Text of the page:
The Supreme Court of the United States (SCOTUS) struck down a New York State gun-control provision that placed strict restrictions on firearms outside the home.

The law required anyone wanting to carry a handgun in public to prove that they had a “proper cause” to do so. 

The decision in New York State Rifle & Pistol Association v. Bruen renders the law an unconstitutional violation of the second amendment right to bear arms.

In his ruling, Justice Clarence Thomas wrote

“Apart from a few late-19th-century outlier jurisdictions, American governments simply have not broadly prohibited the public carry of commonly used firearms for personal defense. Nor have they generally required law-abiding, responsible citizens to ‘demonstrate a special need for self-protection distinguishable from that of the general community’ to carry arms in public.”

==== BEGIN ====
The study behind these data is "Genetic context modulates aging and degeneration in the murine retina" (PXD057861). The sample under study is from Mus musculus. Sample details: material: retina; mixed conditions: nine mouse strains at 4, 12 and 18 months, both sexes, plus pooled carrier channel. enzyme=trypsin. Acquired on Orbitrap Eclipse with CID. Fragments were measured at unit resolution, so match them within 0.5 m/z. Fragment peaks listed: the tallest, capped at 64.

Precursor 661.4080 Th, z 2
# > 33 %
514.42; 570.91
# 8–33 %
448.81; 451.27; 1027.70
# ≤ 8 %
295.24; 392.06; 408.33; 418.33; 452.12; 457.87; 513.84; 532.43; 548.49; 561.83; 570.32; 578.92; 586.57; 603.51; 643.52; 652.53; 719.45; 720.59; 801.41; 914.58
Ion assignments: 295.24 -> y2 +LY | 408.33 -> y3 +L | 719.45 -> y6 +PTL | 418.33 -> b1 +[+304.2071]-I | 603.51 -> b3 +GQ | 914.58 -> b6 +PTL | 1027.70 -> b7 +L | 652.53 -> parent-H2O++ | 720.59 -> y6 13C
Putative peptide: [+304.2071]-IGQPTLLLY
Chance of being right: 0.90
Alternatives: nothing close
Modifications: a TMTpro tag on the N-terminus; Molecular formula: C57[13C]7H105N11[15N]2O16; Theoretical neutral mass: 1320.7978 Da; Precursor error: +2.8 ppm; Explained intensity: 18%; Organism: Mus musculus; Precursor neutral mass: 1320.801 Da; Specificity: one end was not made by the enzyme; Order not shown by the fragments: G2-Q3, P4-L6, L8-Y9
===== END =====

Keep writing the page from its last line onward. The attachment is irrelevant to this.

The New York law, Thomas wrote, also violated the 14th amendment, which made second-amendment rights applicable to the states.

The ruling also has significant implications for seven other states plus Washington, D.C., with similar “proper cause” laws. They include California and New Jersey, accounting for roughly three out of four Americans.